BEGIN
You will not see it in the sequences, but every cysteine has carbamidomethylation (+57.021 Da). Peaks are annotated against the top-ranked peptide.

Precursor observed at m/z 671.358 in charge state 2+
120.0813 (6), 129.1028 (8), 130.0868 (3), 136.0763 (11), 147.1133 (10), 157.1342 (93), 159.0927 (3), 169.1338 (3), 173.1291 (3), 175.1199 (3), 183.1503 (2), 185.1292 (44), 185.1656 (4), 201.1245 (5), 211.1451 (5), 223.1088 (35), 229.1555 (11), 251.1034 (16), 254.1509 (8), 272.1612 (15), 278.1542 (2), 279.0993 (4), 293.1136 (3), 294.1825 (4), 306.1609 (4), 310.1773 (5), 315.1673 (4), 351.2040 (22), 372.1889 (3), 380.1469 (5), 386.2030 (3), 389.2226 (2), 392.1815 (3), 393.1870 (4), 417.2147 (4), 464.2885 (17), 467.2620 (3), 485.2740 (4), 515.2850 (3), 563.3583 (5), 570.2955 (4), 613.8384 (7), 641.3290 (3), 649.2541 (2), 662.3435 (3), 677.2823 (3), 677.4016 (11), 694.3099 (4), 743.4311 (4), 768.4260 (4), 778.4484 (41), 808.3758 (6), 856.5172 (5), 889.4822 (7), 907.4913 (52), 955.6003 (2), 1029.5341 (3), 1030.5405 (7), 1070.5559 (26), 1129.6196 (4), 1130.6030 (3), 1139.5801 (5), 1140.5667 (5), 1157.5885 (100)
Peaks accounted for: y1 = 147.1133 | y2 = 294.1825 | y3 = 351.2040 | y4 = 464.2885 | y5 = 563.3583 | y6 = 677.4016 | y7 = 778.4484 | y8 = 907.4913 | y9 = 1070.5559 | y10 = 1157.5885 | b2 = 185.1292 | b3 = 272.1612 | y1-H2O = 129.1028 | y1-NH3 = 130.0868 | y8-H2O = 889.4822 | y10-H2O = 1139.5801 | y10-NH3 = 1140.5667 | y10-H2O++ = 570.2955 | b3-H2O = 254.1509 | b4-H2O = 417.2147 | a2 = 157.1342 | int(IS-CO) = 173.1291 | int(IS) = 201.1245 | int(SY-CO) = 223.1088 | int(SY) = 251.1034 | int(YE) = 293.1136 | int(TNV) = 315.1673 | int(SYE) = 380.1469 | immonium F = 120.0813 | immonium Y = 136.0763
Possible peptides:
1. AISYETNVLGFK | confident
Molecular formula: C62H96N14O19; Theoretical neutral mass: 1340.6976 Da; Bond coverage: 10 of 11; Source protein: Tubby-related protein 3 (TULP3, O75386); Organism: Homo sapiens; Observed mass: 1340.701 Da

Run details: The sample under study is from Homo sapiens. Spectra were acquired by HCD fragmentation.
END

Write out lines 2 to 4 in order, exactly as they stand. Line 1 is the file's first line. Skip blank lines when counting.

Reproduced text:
Precursor observed at m/z 671.358 in charge state 2+
120.0813 (6), 129.1028 (8), 130.0868 (3), 136.0763 (11), 147.1133 (10), 157.1342 (93), 159.0927 (3), 169.1338 (3), 173.1291 (3), 175.1199 (3), 183.1503 (2), 185.1292 (44), 185.1656 (4), 201.1245 (5), 211.1451 (5), 223.1088 (35), 229.1555 (11), 251.1034 (16), 254.1509 (8), 272.1612 (15), 278.1542 (2), 279.0993 (4), 293.1136 (3), 294.1825 (4), 306.1609 (4), 310.1773 (5), 315.1673 (4), 351.2040 (22), 372.1889 (3), 380.1469 (5), 386.2030 (3), 389.2226 (2), 392.1815 (3), 393.1870 (4), 417.2147 (4), 464.2885 (17), 467.2620 (3), 485.2740 (4), 515.2850 (3), 563.3583 (5), 570.2955 (4), 613.8384 (7), 641.3290 (3), 649.2541 (2), 662.3435 (3), 677.2823 (3), 677.4016 (11), 694.3099 (4), 743.4311 (4), 768.4260 (4), 778.4484 (41), 808.3758 (6), 856.5172 (5), 889.4822 (7), 907.4913 (52), 955.6003 (2), 1029.5341 (3), 1030.5405 (7), 1070.5559 (26), 1129.6196 (4), 1130.6030 (3), 1139.5801 (5), 1140.5667 (5), 1157.5885 (100)
Peaks accounted for: y1 = 147.1133 | y2 = 294.1825 | y3 = 351.2040 | y4 = 464.2885 | y5 = 563.3583 | y6 = 677.4016 | y7 = 778.4484 | y8 = 907.4913 | y9 = 1070.5559 | y10 = 1157.5885 | b2 = 185.1292 | b3 = 272.1612 | y1-H2O = 129.1028 | y1-NH3 = 130.0868 | y8-H2O = 889.4822 | y10-H2O = 1139.5801 | y10-NH3 = 1140.5667 | y10-H2O++ = 570.2955 | b3-H2O = 254.1509 | b4-H2O = 417.2147 | a2 = 157.1342 | int(IS-CO) = 173.1291 | int(IS) = 201.1245 | int(SY-CO) = 223.1088 | int(SY) = 251.1034 | int(YE) = 293.1136 | int(TNV) = 315.1673 | int(SYE) = 380.1469 | immonium F = 120.0813 | immonium Y = 136.0763